In the first survey of its kind, more than 500 Austin artists and arts organizations said they continue to struggle to find work and performance space, and half of the individual artists said they had considered moving. Results of the City of Austin Economic Development Department 2017 Creative Space Survey, released this week, paint a more detailed picture about the kinds of artists and arts organizations that need space, what kind of space they need, and what they consider affordable. Austin officials say the data will help them develop new strategies for working with public and private partners to make more affordable, appropriate space available.
One particular set of data painted a picture of just how perilous the situation can be for artists and arts organizations. The survey revealed that 38 percent of respondents say they have paid for space they could not afford, 23 percent of organizations say they are in a tenuous month-to-month lease, 12 percent of organizations say they need a space or are in danger of losing their space within the next year, and 51 percent of individual artists say they have considered leaving Austin.
“It’s alarming but not surprising,” said Shirley Rempe, the city’s project manager for the survey. Rempe added that the survey paints a broad picture of the situation because it included responses from individual artists as well as from arts nonprofit and for-profit organizations. “That was another reason for that survey, to capture those attitudes and perceptions of affordability. If there’s still a perception that creative spaces are out of reach, then that’s something that we need to address,” said Rempe.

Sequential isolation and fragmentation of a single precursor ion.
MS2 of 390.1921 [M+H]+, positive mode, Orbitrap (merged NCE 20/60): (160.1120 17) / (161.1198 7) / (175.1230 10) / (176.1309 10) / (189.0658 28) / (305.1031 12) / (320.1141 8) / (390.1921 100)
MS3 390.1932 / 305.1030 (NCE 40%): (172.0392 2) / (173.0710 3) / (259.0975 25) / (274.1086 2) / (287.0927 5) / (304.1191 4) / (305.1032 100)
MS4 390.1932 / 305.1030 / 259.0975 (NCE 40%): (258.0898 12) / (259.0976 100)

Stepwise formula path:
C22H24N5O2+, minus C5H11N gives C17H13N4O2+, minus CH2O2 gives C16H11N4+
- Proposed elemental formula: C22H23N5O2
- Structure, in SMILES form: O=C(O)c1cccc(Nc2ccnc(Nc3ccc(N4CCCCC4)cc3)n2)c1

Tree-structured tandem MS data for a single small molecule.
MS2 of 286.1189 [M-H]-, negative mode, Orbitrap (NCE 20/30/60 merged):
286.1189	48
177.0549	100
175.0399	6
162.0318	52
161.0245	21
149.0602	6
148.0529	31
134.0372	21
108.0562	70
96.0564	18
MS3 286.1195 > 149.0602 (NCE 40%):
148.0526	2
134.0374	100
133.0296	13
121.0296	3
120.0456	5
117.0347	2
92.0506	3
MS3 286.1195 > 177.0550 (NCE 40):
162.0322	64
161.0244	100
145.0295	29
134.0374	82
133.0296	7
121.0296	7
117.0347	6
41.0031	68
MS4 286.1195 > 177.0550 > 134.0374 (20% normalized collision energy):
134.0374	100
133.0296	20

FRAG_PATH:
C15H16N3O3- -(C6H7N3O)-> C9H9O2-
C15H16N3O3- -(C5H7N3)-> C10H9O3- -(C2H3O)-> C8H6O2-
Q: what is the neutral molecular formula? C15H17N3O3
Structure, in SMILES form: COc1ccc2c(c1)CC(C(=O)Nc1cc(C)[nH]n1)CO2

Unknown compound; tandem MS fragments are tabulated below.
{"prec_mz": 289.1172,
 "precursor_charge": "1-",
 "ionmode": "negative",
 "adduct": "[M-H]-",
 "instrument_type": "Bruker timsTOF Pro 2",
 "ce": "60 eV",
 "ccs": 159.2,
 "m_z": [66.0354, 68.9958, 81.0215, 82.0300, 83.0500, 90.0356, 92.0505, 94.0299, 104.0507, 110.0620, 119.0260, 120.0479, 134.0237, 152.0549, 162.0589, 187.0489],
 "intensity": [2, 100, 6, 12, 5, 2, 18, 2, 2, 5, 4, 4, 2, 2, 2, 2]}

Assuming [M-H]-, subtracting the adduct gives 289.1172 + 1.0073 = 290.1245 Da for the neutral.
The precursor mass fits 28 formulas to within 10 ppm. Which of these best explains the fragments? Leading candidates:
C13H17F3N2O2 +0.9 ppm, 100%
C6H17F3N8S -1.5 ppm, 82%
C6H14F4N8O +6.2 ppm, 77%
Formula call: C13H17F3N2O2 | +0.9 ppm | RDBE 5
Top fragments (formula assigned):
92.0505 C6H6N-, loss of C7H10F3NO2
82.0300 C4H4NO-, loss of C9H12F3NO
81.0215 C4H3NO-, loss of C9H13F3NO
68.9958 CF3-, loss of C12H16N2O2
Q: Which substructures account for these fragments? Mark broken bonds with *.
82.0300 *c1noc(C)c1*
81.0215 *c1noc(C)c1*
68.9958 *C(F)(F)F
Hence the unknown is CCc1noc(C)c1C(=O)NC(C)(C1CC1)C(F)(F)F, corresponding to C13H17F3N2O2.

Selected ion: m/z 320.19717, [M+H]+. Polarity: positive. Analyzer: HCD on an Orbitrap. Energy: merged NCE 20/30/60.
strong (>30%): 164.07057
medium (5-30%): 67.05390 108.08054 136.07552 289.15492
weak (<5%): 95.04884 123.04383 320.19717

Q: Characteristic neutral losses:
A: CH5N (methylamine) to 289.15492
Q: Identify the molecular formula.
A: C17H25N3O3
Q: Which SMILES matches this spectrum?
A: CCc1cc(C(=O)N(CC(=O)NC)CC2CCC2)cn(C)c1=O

Other important details emerged from the survey that can inform future efforts. For example, about 30 percent of the respondents said they only needed a space occasionally. Information like that could influence city-led programs like Arts in Sacred Places, the effort to work with faith-based spaces, which are amenable to artists and offer rental rates below market.
More than half of the arts organizations, including nonprofits and businesses, reported that their current space was too small, which can often hinder growth. Laura Donnelley, CEO of Latinitas, a nonprofit that helps girls explore the arts, media, and technology, says a grant from the City’s experimental Art Space Assistance program last fall helped them move into a bigger space, which will allow Latinitas to expand its programming and fundraising opportunities. This June, Latinitas moved from paying $1,500 a month for a 700-square-foot space to about $3,000 a month for a 2,400-square foot space in the privately owned Springdale General development, which was built to be a hub for creative and nonprofit organizations. Springdale General is one of a handful of new, privately owned developments like Shady Lane Creative Studios and The Yard at St. Elmo, catering to the needs of the arts community.
“Now we can have a VR studio, a graphic design lab, a coding academy,” said Donnelley. “When you have a small space and don’t know where you’re going to be, you feel paralyzed to do anything new or grow, so I do feel liberated by that. Having more space just opened up so many new doors.”